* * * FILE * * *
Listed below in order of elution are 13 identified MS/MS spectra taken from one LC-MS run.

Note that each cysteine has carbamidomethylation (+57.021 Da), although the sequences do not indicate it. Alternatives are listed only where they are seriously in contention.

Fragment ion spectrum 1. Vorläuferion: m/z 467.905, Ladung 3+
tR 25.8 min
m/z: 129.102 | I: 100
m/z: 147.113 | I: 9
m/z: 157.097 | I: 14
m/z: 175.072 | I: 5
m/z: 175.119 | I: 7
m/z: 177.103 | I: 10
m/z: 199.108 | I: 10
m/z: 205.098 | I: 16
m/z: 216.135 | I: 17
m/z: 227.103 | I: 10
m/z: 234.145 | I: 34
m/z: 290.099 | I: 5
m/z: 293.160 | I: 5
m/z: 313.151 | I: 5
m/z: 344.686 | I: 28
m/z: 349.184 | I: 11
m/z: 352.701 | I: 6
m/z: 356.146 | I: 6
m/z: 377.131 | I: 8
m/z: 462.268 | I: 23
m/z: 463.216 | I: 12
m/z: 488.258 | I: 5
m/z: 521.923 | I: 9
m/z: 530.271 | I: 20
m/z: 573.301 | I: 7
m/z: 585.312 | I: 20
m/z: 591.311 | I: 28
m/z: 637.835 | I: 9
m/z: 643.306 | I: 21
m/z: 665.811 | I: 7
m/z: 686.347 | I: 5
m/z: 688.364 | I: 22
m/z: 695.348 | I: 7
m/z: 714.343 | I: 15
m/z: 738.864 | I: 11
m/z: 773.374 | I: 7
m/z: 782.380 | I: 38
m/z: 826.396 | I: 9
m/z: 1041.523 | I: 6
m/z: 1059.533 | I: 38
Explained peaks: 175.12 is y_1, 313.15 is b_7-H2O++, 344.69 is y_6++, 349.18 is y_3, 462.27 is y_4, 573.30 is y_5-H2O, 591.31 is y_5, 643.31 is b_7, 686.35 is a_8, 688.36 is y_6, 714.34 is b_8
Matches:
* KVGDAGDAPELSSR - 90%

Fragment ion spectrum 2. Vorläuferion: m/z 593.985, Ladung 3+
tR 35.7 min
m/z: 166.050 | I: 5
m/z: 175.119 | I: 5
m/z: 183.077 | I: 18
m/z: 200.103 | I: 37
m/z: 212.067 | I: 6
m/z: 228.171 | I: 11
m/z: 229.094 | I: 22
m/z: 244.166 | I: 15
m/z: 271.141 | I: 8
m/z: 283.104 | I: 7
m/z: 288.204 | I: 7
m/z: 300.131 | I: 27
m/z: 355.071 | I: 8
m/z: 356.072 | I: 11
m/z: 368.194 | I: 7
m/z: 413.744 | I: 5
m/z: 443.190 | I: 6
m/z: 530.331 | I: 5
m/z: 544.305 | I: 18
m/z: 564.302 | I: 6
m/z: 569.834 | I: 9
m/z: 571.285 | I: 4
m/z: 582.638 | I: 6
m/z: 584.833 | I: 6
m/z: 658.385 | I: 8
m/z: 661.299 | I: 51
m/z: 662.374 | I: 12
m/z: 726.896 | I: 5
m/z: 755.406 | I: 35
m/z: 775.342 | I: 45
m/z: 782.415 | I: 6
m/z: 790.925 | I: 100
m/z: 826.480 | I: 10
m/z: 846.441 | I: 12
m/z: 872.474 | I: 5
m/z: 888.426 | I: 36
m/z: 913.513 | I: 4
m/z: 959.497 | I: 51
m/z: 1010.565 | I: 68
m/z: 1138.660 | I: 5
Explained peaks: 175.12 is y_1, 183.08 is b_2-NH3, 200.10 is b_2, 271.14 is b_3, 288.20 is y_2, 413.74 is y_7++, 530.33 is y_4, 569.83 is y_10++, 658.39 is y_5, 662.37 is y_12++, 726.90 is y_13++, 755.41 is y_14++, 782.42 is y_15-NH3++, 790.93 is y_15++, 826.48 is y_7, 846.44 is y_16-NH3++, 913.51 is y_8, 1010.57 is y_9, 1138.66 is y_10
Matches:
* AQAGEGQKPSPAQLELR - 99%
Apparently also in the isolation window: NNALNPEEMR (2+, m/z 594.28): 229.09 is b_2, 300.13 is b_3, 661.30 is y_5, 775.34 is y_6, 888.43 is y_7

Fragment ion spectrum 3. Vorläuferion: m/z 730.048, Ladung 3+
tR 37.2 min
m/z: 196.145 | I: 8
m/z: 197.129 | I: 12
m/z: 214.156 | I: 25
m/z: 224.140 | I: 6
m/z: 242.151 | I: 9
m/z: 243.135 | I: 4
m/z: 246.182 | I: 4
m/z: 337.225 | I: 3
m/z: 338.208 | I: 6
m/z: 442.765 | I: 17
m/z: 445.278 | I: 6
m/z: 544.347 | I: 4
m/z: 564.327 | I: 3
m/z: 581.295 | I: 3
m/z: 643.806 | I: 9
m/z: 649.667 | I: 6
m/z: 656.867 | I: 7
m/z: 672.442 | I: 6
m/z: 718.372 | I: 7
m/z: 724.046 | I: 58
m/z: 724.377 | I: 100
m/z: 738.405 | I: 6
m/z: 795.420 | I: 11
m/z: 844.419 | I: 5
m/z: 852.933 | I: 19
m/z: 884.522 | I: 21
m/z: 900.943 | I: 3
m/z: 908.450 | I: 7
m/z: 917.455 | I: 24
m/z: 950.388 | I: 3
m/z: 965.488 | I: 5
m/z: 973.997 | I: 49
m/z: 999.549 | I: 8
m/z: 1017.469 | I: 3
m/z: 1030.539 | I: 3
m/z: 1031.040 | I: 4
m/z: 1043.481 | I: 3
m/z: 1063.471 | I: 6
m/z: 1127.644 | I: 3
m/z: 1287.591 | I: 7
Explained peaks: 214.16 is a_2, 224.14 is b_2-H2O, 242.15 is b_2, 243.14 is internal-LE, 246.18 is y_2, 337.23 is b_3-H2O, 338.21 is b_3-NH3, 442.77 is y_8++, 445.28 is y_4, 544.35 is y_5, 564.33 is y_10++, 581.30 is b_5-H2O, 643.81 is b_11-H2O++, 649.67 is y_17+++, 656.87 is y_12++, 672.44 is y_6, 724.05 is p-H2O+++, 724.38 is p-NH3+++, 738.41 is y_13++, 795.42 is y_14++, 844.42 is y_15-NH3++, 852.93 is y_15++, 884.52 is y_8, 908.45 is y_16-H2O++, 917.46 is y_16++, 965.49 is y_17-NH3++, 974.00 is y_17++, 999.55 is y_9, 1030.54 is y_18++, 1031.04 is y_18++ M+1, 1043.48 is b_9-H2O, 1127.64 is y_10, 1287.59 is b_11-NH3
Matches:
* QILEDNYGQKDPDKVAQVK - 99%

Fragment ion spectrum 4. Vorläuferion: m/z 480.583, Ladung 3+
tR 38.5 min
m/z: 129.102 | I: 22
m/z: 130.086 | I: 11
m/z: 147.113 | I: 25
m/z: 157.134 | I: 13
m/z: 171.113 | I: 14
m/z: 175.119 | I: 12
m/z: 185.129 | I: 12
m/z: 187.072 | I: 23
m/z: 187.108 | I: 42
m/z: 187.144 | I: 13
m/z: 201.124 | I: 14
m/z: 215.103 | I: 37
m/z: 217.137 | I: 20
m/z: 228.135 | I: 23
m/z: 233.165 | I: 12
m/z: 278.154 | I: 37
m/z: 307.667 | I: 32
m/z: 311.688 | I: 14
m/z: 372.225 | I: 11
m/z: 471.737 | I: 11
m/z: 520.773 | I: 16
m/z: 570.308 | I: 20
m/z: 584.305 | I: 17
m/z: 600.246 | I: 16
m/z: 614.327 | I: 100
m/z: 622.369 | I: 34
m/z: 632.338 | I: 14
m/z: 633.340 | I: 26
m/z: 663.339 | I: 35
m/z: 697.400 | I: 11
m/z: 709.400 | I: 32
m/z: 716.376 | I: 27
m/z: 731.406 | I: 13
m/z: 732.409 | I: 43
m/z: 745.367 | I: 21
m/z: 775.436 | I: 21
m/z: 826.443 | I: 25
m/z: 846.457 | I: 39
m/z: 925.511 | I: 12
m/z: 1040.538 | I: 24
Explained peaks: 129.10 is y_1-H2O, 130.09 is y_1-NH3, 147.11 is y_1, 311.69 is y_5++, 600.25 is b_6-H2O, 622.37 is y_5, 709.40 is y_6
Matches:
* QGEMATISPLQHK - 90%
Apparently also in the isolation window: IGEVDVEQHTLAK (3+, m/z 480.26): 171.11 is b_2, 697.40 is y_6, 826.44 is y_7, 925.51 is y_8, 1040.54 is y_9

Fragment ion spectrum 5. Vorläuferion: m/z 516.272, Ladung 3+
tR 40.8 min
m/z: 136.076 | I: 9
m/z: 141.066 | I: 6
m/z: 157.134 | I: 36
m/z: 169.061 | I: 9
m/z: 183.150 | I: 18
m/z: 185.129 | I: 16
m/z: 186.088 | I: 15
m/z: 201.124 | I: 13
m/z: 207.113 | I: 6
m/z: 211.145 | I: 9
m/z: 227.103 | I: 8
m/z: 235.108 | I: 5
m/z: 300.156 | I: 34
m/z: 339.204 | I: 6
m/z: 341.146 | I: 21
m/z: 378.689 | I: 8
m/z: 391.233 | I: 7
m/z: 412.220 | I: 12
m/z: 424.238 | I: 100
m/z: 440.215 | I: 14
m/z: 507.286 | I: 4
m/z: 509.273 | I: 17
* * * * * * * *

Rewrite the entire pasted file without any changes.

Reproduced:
Listed below in order of elution are 13 identified MS/MS spectra taken from one LC-MS run.

Note that each cysteine has carbamidomethylation (+57.021 Da), although the sequences do not indicate it. Alternatives are listed only where they are seriously in contention.

Fragment ion spectrum 1. Vorläuferion: m/z 467.905, Ladung 3+
tR 25.8 min
m/z: 129.102 | I: 100
m/z: 147.113 | I: 9
m/z: 157.097 | I: 14
m/z: 175.072 | I: 5
m/z: 175.119 | I: 7
m/z: 177.103 | I: 10
m/z: 199.108 | I: 10
m/z: 205.098 | I: 16
m/z: 216.135 | I: 17
m/z: 227.103 | I: 10
m/z: 234.145 | I: 34
m/z: 290.099 | I: 5
m/z: 293.160 | I: 5
m/z: 313.151 | I: 5
m/z: 344.686 | I: 28
m/z: 349.184 | I: 11
m/z: 352.701 | I: 6
m/z: 356.146 | I: 6
m/z: 377.131 | I: 8
m/z: 462.268 | I: 23
m/z: 463.216 | I: 12
m/z: 488.258 | I: 5
m/z: 521.923 | I: 9
m/z: 530.271 | I: 20
m/z: 573.301 | I: 7
m/z: 585.312 | I: 20
m/z: 591.311 | I: 28
m/z: 637.835 | I: 9
m/z: 643.306 | I: 21
m/z: 665.811 | I: 7
m/z: 686.347 | I: 5
m/z: 688.364 | I: 22
m/z: 695.348 | I: 7
m/z: 714.343 | I: 15
m/z: 738.864 | I: 11
m/z: 773.374 | I: 7
m/z: 782.380 | I: 38
m/z: 826.396 | I: 9
m/z: 1041.523 | I: 6
m/z: 1059.533 | I: 38
Explained peaks: 175.12 is y_1, 313.15 is b_7-H2O++, 344.69 is y_6++, 349.18 is y_3, 462.27 is y_4, 573.30 is y_5-H2O, 591.31 is y_5, 643.31 is b_7, 686.35 is a_8, 688.36 is y_6, 714.34 is b_8
Matches:
* KVGDAGDAPELSSR - 90%

Fragment ion spectrum 2. Vorläuferion: m/z 593.985, Ladung 3+
tR 35.7 min
m/z: 166.050 | I: 5
m/z: 175.119 | I: 5
m/z: 183.077 | I: 18
m/z: 200.103 | I: 37
m/z: 212.067 | I: 6
m/z: 228.171 | I: 11
m/z: 229.094 | I: 22
m/z: 244.166 | I: 15
m/z: 271.141 | I: 8
m/z: 283.104 | I: 7
m/z: 288.204 | I: 7
m/z: 300.131 | I: 27
m/z: 355.071 | I: 8
m/z: 356.072 | I: 11
m/z: 368.194 | I: 7
m/z: 413.744 | I: 5
m/z: 443.190 | I: 6
m/z: 530.331 | I: 5
m/z: 544.305 | I: 18
m/z: 564.302 | I: 6
m/z: 569.834 | I: 9
m/z: 571.285 | I: 4
m/z: 582.638 | I: 6
m/z: 584.833 | I: 6
m/z: 658.385 | I: 8
m/z: 661.299 | I: 51
m/z: 662.374 | I: 12
m/z: 726.896 | I: 5
m/z: 755.406 | I: 35
m/z: 775.342 | I: 45
m/z: 782.415 | I: 6
m/z: 790.925 | I: 100
m/z: 826.480 | I: 10
m/z: 846.441 | I: 12
m/z: 872.474 | I: 5
m/z: 888.426 | I: 36
m/z: 913.513 | I: 4
m/z: 959.497 | I: 51
m/z: 1010.565 | I: 68
m/z: 1138.660 | I: 5
Explained peaks: 175.12 is y_1, 183.08 is b_2-NH3, 200.10 is b_2, 271.14 is b_3, 288.20 is y_2, 413.74 is y_7++, 530.33 is y_4, 569.83 is y_10++, 658.39 is y_5, 662.37 is y_12++, 726.90 is y_13++, 755.41 is y_14++, 782.42 is y_15-NH3++, 790.93 is y_15++, 826.48 is y_7, 846.44 is y_16-NH3++, 913.51 is y_8, 1010.57 is y_9, 1138.66 is y_10
Matches:
* AQAGEGQKPSPAQLELR - 99%
Apparently also in the isolation window: NNALNPEEMR (2+, m/z 594.28): 229.09 is b_2, 300.13 is b_3, 661.30 is y_5, 775.34 is y_6, 888.43 is y_7

Fragment ion spectrum 3. Vorläuferion: m/z 730.048, Ladung 3+
tR 37.2 min
m/z: 196.145 | I: 8
m/z: 197.129 | I: 12
m/z: 214.156 | I: 25
m/z: 224.140 | I: 6
m/z: 242.151 | I: 9
m/z: 243.135 | I: 4
m/z: 246.182 | I: 4
m/z: 337.225 | I: 3
m/z: 338.208 | I: 6
m/z: 442.765 | I: 17
m/z: 445.278 | I: 6
m/z: 544.347 | I: 4
m/z: 564.327 | I: 3
m/z: 581.295 | I: 3
m/z: 643.806 | I: 9
m/z: 649.667 | I: 6
m/z: 656.867 | I: 7
m/z: 672.442 | I: 6
m/z: 718.372 | I: 7
m/z: 724.046 | I: 58
m/z: 724.377 | I: 100
m/z: 738.405 | I: 6
m/z: 795.420 | I: 11
m/z: 844.419 | I: 5
m/z: 852.933 | I: 19
m/z: 884.522 | I: 21
m/z: 900.943 | I: 3
m/z: 908.450 | I: 7
m/z: 917.455 | I: 24
m/z: 950.388 | I: 3
m/z: 965.488 | I: 5
m/z: 973.997 | I: 49
m/z: 999.549 | I: 8
m/z: 1017.469 | I: 3
m/z: 1030.539 | I: 3
m/z: 1031.040 | I: 4
m/z: 1043.481 | I: 3
m/z: 1063.471 | I: 6
m/z: 1127.644 | I: 3
m/z: 1287.591 | I: 7
Explained peaks: 214.16 is a_2, 224.14 is b_2-H2O, 242.15 is b_2, 243.14 is internal-LE, 246.18 is y_2, 337.23 is b_3-H2O, 338.21 is b_3-NH3, 442.77 is y_8++, 445.28 is y_4, 544.35 is y_5, 564.33 is y_10++, 581.30 is b_5-H2O, 643.81 is b_11-H2O++, 649.67 is y_17+++, 656.87 is y_12++, 672.44 is y_6, 724.05 is p-H2O+++, 724.38 is p-NH3+++, 738.41 is y_13++, 795.42 is y_14++, 844.42 is y_15-NH3++, 852.93 is y_15++, 884.52 is y_8, 908.45 is y_16-H2O++, 917.46 is y_16++, 965.49 is y_17-NH3++, 974.00 is y_17++, 999.55 is y_9, 1030.54 is y_18++, 1031.04 is y_18++ M+1, 1043.48 is b_9-H2O, 1127.64 is y_10, 1287.59 is b_11-NH3
Matches:
* QILEDNYGQKDPDKVAQVK - 99%

Fragment ion spectrum 4. Vorläuferion: m/z 480.583, Ladung 3+
tR 38.5 min
m/z: 129.102 | I: 22
m/z: 130.086 | I: 11
m/z: 147.113 | I: 25
m/z: 157.134 | I: 13
m/z: 171.113 | I: 14
m/z: 175.119 | I: 12
m/z: 185.129 | I: 12
m/z: 187.072 | I: 23
m/z: 187.108 | I: 42
m/z: 187.144 | I: 13
m/z: 201.124 | I: 14
m/z: 215.103 | I: 37
m/z: 217.137 | I: 20
m/z: 228.135 | I: 23
m/z: 233.165 | I: 12
m/z: 278.154 | I: 37
m/z: 307.667 | I: 32
m/z: 311.688 | I: 14
m/z: 372.225 | I: 11
m/z: 471.737 | I: 11
m/z: 520.773 | I: 16
m/z: 570.308 | I: 20
m/z: 584.305 | I: 17
m/z: 600.246 | I: 16
m/z: 614.327 | I: 100
m/z: 622.369 | I: 34
m/z: 632.338 | I: 14
m/z: 633.340 | I: 26
m/z: 663.339 | I: 35
m/z: 697.400 | I: 11
m/z: 709.400 | I: 32
m/z: 716.376 | I: 27
m/z: 731.406 | I: 13
m/z: 732.409 | I: 43
m/z: 745.367 | I: 21
m/z: 775.436 | I: 21
m/z: 826.443 | I: 25
m/z: 846.457 | I: 39
m/z: 925.511 | I: 12
m/z: 1040.538 | I: 24
Explained peaks: 129.10 is y_1-H2O, 130.09 is y_1-NH3, 147.11 is y_1, 311.69 is y_5++, 600.25 is b_6-H2O, 622.37 is y_5, 709.40 is y_6
Matches:
* QGEMATISPLQHK - 90%
Apparently also in the isolation window: IGEVDVEQHTLAK (3+, m/z 480.26): 171.11 is b_2, 697.40 is y_6, 826.44 is y_7, 925.51 is y_8, 1040.54 is y_9

Fragment ion spectrum 5. Vorläuferion: m/z 516.272, Ladung 3+
tR 40.8 min
m/z: 136.076 | I: 9
m/z: 141.066 | I: 6
m/z: 157.134 | I: 36
m/z: 169.061 | I: 9
m/z: 183.150 | I: 18
m/z: 185.129 | I: 16
m/z: 186.088 | I: 15
m/z: 201.124 | I: 13
m/z: 207.113 | I: 6
m/z: 211.145 | I: 9
m/z: 227.103 | I: 8
m/z: 235.108 | I: 5
m/z: 300.156 | I: 34
m/z: 339.204 | I: 6
m/z: 341.146 | I: 21
m/z: 378.689 | I: 8
m/z: 391.233 | I: 7
m/z: 412.220 | I: 12
m/z: 424.238 | I: 100
m/z: 440.215 | I: 14
m/z: 507.286 | I: 4
m/z: 509.273 | I: 17